The Creation of Lebanon as viewed by Sa’adeh
By Dr. Edmond Melhem
Many thought that Sa’adeh took a double stand on Lebanon. On the one hand, he denied Lebanese nationalism and called for Syrian unity. On the other, he defended Lebanon’s sovereignty and declared, on several occasions, his party’s respect for the existence of Lebanon. Indeed, in many of his statements on the Lebanese question, Sa’adeh seemed to be contradicting himself. This situation can be illustrated in the following contradictory statement: “Our aim is not to demolish Lebanon, but to build Syria…”
A question arises: “Did Sa’adeh really take a double stand on Lebanon and contradict himself?” An attempt will be made in the following discussions to answer this question and clarify the SSNP’s stand on Lebanon. Before such an attempt can be embarked upon, however, it is important to point out that there is ample literature regarding the ideological stand of the SSNP on Lebanon. Sa’adeh, as a matter of fact, wrote many articles which analysed the Lebanese question. These articles were classified chronologically and published by the SSNP in a series of books. Three of these books will be used for the purposes of this study. These are: al-Muhadarat al-’Ashr (The Ten Lectures); Mukhtarat fi al-Mas’alah al-Lubnaniyyah (Selections on the Lebanese Question); al-In’izaliyyah ‘Aflasat (Isolationism is Bankrupt).
The following discussions will be presented under four headings: a) The creation of Lebanon as viewed by Sa’adeh; b) Sa’adeh’s refutation of Lebanese nationalism; c) Sa’adeh’s debate with the religious authorities; and d) Sa’adeh’s conception of national consciousness.
A. The creation of Lebanon as viewed by Sa’adeh
According to Sa’adeh, Lebanon had never existed in the shape we know it today. He emphasized that “in history there was nothing called the Lebanese nation or the Lebanese state. This latter was created after the First World War.” In fact, although the sense of Lebanese identity could be found in the writings of some Maronite historians of the first half of the nineteenth century, Lebanon as a territorial state did not come into political existence until 1920. As Kamal Salibi stated:
Before that time there was a political entity called Mount Lebanon which was constituted as a privileged administrative unit of the Ottoman empire under international guaranty; but this mutasarrifiyya of Mount Lebanon, as it was called, had no existence before 1861. Earlier on, ‘Mount Lebanon’, or ‘the Lebanon’, was a geographical expression which did not acquire internationally recognized political usage until the 1830s.
Sa’adeh summed up the story of partitioning ‘natural Syria’ that led to the creation of several political states, including Lebanon. He wrote:
After the First World War the condominium of Great Britain and France over Syria resulted in the partition of the country according to their political aims and interests and gave rise to the present political designations: Palestine, Jordan, Lebanon, Syria, Cilicia and Iraq. Natural Syria consists of all those regions which constitute one geographic-economic-strategic unit.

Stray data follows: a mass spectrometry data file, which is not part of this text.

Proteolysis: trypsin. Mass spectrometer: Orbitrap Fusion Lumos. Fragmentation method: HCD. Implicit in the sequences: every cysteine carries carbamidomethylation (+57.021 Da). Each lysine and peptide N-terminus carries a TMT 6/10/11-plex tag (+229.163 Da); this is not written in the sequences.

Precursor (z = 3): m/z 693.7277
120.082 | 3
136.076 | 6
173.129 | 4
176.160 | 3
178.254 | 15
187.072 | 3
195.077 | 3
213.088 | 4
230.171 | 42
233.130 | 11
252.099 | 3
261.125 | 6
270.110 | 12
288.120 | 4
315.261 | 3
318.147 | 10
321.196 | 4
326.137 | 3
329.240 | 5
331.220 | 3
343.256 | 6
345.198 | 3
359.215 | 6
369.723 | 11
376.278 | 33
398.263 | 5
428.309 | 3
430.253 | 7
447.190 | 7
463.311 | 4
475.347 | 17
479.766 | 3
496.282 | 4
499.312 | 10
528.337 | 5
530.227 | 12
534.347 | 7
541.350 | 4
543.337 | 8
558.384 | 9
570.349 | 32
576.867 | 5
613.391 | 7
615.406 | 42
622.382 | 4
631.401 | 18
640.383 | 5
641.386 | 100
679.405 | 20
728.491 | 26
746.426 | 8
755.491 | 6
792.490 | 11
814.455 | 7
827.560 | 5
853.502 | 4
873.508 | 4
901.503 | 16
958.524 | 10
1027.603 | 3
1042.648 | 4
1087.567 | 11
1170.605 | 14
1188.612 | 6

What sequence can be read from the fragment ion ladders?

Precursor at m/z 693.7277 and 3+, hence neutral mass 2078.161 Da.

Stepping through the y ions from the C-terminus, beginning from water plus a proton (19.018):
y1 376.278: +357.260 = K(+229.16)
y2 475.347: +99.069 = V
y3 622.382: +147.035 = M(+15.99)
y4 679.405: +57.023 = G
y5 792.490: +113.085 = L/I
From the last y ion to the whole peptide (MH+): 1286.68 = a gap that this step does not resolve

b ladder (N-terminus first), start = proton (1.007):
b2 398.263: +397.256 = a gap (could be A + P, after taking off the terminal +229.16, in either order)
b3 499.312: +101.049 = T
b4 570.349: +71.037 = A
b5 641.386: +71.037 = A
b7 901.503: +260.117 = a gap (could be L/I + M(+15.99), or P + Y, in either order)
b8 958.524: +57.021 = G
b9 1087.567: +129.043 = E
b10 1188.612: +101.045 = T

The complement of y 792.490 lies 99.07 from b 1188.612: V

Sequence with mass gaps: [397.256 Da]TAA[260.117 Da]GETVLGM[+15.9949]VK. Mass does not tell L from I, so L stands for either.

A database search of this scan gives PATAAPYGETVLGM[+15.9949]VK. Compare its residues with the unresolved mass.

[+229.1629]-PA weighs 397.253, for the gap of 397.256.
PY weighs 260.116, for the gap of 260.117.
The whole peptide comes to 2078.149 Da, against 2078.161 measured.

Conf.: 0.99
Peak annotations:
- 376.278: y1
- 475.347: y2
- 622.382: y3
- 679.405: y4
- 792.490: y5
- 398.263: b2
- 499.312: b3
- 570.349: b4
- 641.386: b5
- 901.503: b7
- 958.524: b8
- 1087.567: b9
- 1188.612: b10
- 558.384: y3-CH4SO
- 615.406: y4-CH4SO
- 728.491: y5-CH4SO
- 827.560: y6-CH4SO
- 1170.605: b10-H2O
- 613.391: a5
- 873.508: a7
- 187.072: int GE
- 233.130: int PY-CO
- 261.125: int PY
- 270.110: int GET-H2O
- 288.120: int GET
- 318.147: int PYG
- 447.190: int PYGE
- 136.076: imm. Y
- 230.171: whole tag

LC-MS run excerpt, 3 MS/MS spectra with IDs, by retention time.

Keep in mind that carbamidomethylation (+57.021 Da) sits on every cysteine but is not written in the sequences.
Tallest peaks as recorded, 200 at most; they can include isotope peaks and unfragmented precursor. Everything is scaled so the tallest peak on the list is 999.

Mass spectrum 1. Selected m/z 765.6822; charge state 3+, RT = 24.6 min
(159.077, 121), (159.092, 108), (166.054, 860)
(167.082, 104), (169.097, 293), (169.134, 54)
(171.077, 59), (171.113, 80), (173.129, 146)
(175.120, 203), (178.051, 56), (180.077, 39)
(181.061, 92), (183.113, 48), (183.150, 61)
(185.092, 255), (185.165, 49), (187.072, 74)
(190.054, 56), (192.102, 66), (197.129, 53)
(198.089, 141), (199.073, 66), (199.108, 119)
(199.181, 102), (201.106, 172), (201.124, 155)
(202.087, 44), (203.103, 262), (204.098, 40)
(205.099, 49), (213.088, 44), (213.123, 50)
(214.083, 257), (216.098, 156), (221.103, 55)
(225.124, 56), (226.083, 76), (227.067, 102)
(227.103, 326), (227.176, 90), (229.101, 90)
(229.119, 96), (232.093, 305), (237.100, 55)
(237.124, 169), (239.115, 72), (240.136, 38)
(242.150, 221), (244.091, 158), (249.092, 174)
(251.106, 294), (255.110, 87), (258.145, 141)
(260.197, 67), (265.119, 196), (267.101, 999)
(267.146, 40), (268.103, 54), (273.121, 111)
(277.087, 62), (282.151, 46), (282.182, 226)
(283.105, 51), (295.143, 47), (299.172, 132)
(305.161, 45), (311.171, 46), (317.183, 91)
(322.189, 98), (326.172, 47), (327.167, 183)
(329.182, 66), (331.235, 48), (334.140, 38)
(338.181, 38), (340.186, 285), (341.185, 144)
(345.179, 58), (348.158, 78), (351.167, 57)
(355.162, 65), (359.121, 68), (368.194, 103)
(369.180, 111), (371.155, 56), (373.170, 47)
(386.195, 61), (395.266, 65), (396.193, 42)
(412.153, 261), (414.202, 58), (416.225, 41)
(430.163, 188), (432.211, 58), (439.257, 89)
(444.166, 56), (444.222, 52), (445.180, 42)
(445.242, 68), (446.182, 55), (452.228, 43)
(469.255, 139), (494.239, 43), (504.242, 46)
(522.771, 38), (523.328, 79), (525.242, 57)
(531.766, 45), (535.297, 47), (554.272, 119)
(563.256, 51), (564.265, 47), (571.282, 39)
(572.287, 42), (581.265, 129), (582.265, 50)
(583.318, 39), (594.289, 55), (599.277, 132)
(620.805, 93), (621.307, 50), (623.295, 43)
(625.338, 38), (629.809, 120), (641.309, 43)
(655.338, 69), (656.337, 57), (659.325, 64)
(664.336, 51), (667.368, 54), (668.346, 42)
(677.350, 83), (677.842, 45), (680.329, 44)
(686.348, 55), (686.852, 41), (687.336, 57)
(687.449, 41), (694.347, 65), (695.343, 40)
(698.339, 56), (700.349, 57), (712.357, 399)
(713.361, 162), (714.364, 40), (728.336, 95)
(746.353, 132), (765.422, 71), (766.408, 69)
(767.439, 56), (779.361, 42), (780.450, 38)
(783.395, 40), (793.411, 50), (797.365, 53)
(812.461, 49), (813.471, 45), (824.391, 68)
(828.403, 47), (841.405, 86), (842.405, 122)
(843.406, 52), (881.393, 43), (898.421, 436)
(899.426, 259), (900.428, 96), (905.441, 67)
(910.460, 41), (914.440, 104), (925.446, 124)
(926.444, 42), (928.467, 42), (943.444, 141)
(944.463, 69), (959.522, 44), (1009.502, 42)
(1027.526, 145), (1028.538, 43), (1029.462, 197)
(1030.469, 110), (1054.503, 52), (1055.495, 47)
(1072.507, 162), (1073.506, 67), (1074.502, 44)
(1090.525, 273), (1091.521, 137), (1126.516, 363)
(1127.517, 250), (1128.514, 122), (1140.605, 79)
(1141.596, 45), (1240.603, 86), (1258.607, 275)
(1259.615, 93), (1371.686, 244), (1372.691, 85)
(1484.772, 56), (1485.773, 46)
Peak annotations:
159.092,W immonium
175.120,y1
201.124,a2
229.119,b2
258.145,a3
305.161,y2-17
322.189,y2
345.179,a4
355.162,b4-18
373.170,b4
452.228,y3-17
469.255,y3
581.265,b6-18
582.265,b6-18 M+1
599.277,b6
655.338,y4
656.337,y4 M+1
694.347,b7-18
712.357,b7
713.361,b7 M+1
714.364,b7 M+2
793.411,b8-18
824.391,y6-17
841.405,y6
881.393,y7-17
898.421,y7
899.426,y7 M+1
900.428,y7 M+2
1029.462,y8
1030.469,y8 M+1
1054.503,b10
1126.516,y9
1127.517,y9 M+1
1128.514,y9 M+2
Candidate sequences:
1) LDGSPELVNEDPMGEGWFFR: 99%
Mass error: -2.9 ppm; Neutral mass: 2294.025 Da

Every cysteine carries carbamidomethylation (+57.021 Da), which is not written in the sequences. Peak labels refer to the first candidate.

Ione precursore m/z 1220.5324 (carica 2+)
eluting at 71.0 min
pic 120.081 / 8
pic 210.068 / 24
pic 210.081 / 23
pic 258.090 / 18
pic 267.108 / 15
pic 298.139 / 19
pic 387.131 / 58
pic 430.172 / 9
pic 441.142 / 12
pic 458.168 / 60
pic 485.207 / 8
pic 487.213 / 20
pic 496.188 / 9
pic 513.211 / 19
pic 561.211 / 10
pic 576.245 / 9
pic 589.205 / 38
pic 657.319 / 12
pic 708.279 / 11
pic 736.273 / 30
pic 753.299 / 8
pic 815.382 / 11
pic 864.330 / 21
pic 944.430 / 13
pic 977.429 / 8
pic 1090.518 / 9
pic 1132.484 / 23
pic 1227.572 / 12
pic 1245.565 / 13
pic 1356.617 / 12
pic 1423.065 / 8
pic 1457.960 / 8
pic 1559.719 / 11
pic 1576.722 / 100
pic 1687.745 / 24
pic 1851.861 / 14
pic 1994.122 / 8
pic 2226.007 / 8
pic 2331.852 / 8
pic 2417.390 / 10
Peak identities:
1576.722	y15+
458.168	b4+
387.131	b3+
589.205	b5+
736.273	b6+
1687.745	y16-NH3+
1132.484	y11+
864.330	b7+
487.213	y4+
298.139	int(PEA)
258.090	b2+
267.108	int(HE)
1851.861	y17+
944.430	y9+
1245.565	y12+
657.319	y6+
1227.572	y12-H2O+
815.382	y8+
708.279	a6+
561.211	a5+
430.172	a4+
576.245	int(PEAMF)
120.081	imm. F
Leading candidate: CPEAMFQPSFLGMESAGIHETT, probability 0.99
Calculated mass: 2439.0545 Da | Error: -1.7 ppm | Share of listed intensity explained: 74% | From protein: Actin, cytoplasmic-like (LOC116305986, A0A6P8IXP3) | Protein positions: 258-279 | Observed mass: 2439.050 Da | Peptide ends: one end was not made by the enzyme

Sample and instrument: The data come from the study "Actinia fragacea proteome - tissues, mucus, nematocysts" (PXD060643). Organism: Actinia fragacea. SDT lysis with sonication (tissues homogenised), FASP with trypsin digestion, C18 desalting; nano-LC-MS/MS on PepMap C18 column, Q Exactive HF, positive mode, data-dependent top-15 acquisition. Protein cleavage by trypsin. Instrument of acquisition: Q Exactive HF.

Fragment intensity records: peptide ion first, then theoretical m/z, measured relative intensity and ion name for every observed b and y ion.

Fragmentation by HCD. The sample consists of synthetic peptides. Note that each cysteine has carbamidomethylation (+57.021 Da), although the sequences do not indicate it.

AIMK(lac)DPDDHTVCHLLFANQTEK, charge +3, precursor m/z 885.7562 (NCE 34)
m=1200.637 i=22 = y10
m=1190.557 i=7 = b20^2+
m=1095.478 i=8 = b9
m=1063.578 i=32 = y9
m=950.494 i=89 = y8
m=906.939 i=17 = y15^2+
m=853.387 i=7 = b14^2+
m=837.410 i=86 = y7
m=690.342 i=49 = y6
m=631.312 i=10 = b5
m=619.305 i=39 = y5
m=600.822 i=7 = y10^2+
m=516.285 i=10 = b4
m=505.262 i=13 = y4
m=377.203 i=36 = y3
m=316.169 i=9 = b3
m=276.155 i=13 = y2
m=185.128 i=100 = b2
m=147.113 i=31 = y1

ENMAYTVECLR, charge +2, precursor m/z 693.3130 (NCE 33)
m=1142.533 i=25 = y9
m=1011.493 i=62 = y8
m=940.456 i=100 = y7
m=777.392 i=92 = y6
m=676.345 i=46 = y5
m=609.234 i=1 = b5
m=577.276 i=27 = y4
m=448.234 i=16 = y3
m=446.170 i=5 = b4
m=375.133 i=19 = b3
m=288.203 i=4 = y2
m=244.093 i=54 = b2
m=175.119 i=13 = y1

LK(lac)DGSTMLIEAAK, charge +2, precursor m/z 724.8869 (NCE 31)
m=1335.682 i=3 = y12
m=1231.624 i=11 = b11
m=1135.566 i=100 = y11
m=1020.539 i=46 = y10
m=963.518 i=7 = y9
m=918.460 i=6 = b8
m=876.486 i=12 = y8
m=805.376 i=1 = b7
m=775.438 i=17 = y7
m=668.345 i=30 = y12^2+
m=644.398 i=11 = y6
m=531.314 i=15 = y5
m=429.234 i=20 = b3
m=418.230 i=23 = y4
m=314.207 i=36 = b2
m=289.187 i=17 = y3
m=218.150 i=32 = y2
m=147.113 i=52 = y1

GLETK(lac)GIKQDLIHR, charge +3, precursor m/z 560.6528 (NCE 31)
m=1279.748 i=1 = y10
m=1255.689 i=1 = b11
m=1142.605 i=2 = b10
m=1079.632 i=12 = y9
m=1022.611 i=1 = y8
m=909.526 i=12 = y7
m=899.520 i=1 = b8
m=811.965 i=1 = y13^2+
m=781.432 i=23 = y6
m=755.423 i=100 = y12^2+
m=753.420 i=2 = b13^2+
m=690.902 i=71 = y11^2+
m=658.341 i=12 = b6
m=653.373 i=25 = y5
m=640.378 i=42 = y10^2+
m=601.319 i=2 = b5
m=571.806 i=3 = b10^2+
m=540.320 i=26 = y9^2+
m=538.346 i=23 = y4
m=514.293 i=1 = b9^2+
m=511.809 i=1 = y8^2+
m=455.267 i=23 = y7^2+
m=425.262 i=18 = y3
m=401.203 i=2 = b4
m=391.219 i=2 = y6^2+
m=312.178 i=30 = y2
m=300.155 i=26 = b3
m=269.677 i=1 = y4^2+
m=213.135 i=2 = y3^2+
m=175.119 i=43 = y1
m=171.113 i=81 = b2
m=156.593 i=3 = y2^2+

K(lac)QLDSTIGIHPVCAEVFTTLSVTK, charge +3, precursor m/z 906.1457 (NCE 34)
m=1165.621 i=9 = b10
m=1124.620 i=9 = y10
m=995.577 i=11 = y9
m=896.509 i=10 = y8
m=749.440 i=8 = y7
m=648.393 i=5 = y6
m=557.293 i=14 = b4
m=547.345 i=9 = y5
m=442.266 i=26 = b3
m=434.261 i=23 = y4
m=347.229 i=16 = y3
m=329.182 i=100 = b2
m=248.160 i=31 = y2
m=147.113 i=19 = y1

It would not be difficult to substantiate Sa’adeh’s claim that the partition of the country was carried out according to the aims and interests of Great Britain and France. The two mandatory powers, especially France, adopted policies that were not in the interests of the people and sought to break national unity. “The interests of the people themselves”, as Nicola Ziadeh pointed out, “were a matter of secondary importance.” Thus, the French rule was criticized and opposed by a large part of the population. Even France’s devoted friends, the Maronites, expressed criticism and opposition to French rule on certain occasions. In 1936, for example, the Maronite Patriarch, Antoine ‘Arida, addressed a memorandum to the Quai d’Orsay in which he criticised French administration of Lebanon. When this memorandum was published with a collection of memoranda, the Patriarchal secretary wrote in the introduction:
His Beatitude the Maronite Patriarch, as a friend of France, wished to draw the attention of the authorities that the mandatory regime was being conducted against the interests of both the people of Lebanon and France; that opposition to it was growing stronger in Lebanon; that renewal of troubles in Syria was a matter he viewed seriously…
The destiny of the nation [Syria], Sa’adeh argued, was not determined by the people’s will. “The State of Lebanon”, he said, “was not announced by a Lebanese institutional council elected by the people. It was announced by the leader of an occupying foreign army [General Henri Gouraud], in a conspiracy with some religious institutions, feudalists and beneficiaries.”
To be continued